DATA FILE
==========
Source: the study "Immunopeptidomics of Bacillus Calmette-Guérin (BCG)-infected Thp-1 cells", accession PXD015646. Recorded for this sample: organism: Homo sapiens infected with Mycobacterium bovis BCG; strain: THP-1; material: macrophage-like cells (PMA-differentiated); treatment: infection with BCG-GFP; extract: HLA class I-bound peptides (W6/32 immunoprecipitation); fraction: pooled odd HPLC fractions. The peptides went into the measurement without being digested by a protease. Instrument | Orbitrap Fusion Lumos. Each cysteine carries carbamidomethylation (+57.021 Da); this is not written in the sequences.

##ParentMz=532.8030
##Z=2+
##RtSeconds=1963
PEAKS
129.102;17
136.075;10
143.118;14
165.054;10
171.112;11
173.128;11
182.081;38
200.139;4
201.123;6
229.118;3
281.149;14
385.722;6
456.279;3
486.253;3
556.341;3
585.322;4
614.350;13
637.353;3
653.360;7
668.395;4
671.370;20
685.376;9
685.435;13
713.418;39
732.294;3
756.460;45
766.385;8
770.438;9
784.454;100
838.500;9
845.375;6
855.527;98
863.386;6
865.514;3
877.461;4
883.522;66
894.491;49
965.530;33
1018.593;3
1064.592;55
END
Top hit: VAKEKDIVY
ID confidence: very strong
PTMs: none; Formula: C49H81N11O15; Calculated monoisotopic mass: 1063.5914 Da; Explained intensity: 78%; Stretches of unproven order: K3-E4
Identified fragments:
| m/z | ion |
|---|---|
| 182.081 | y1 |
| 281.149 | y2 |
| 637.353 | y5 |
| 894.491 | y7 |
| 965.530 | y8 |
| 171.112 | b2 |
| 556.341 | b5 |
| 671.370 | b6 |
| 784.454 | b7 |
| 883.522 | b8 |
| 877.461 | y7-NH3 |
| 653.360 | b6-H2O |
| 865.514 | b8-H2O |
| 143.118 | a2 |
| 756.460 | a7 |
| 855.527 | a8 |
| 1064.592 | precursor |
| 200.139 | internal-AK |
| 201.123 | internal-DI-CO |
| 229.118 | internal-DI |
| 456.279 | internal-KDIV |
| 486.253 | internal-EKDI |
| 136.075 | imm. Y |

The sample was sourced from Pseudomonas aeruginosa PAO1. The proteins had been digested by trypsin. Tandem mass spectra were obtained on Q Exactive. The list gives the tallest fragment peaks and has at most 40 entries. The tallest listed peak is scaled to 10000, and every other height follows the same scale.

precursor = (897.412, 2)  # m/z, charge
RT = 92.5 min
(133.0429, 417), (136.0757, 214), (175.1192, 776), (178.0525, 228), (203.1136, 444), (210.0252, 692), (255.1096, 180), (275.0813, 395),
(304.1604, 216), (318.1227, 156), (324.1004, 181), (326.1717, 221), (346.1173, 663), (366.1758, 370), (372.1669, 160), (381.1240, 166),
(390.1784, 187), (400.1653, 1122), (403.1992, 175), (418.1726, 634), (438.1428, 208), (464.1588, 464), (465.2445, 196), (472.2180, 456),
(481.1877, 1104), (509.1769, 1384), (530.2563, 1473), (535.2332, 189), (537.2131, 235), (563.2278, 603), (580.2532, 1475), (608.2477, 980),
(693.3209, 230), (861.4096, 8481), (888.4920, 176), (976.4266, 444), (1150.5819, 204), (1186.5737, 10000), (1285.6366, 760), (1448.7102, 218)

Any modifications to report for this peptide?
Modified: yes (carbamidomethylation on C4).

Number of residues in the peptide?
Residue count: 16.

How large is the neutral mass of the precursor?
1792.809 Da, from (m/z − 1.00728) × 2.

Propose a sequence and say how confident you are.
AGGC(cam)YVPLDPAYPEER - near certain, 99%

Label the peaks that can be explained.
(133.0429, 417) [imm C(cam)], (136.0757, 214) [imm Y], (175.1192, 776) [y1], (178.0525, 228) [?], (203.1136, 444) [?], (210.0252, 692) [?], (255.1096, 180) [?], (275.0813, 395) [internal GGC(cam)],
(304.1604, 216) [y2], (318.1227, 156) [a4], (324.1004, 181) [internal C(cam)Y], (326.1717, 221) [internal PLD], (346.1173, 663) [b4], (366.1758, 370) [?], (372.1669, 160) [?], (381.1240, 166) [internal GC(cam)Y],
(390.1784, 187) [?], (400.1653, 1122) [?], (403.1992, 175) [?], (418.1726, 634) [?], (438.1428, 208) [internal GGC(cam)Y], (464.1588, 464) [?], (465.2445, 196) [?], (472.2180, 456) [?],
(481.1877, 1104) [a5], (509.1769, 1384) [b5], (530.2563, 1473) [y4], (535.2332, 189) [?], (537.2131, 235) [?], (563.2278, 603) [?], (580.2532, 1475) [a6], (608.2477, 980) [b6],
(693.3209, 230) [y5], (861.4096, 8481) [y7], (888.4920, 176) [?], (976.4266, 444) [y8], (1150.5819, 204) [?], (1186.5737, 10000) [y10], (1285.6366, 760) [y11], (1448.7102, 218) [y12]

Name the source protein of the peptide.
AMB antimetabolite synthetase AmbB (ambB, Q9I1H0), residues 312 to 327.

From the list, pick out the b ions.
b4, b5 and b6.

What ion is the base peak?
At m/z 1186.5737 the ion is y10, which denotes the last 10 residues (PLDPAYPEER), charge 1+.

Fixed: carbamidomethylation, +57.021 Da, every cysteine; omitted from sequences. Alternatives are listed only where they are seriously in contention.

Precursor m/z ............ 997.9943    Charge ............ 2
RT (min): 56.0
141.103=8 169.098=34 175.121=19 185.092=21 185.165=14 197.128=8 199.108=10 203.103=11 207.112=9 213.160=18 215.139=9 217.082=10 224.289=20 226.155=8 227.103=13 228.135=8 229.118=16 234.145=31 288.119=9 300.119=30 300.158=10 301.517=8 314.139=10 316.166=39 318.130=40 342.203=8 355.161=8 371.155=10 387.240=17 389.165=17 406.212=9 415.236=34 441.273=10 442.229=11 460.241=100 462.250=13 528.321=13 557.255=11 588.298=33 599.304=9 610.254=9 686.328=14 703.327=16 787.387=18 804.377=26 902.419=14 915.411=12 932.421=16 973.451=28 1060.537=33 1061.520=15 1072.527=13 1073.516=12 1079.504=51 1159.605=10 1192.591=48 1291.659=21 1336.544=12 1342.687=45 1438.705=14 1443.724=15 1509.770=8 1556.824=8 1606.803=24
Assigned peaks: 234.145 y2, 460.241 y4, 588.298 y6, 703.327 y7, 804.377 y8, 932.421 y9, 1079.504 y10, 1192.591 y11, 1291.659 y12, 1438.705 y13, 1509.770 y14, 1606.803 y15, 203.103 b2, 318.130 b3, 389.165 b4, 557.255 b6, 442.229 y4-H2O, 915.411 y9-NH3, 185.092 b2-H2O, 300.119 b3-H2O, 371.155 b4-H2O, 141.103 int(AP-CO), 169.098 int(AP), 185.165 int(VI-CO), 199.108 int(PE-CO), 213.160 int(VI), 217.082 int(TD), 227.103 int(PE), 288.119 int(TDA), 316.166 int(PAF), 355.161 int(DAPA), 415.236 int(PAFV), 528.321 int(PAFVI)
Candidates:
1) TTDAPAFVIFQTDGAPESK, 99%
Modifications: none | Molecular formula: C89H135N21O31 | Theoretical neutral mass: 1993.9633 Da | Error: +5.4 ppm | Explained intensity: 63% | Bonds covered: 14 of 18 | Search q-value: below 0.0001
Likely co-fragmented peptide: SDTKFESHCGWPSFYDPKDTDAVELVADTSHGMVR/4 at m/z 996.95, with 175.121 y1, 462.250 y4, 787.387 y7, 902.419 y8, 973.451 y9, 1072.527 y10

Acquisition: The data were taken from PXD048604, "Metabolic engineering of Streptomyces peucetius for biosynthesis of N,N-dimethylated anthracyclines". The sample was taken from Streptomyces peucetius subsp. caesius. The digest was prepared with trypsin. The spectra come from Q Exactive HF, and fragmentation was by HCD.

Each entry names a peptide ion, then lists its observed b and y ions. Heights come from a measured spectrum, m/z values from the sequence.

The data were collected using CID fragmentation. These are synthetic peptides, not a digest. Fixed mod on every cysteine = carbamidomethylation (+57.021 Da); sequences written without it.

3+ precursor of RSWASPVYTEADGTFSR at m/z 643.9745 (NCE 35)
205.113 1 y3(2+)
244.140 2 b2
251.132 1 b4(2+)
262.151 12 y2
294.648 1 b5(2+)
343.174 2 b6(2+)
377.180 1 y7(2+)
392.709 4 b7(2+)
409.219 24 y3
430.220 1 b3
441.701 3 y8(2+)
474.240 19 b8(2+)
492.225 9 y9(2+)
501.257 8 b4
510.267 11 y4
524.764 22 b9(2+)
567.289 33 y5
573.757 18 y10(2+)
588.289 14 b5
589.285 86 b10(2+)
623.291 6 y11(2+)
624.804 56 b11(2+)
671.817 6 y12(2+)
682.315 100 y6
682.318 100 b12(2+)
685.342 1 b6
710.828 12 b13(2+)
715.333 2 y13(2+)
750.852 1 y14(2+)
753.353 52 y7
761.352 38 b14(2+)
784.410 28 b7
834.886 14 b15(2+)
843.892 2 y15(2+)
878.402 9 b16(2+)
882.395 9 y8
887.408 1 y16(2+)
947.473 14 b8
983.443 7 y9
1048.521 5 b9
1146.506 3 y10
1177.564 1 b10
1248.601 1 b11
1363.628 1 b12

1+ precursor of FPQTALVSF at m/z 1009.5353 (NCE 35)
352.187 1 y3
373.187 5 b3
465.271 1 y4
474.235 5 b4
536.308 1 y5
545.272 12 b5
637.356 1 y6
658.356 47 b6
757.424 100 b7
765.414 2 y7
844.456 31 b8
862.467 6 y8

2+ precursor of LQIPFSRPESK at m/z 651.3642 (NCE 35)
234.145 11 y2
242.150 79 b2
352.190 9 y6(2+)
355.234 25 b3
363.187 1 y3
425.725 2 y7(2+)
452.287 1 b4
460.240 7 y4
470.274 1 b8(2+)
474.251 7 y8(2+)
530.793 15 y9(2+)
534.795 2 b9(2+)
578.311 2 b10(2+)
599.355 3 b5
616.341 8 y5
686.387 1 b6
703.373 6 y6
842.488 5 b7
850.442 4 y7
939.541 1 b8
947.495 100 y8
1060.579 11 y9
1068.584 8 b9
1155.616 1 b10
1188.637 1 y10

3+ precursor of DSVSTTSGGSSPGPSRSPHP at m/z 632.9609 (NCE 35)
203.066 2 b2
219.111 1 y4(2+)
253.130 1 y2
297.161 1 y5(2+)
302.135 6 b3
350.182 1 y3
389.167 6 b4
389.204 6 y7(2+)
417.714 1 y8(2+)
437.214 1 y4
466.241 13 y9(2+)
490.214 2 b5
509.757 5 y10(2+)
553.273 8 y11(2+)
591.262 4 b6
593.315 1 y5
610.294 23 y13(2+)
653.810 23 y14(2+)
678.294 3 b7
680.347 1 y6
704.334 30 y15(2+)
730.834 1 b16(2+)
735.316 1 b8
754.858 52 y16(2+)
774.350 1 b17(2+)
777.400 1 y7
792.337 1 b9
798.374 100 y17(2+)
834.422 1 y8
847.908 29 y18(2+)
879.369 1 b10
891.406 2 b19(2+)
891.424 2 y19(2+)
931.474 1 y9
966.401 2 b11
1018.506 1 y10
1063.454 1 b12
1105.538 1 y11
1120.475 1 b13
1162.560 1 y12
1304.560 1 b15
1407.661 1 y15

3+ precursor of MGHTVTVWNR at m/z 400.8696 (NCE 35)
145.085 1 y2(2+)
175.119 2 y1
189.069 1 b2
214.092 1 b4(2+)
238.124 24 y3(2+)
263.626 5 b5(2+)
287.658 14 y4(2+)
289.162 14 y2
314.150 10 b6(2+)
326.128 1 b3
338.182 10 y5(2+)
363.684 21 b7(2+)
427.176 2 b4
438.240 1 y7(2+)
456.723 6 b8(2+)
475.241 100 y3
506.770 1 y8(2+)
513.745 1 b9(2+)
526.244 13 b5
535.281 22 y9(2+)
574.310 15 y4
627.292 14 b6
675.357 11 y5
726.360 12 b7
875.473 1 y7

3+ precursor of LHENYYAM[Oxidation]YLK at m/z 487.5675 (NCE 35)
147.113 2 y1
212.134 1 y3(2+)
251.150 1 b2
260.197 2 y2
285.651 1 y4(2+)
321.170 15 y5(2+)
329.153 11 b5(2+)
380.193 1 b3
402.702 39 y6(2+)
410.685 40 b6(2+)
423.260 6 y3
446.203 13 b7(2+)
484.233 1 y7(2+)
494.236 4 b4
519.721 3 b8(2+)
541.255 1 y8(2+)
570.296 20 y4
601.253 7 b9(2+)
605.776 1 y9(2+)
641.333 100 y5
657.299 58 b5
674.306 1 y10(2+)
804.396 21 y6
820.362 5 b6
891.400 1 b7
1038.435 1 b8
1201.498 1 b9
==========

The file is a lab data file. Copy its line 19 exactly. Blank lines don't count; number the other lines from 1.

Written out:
486.253;3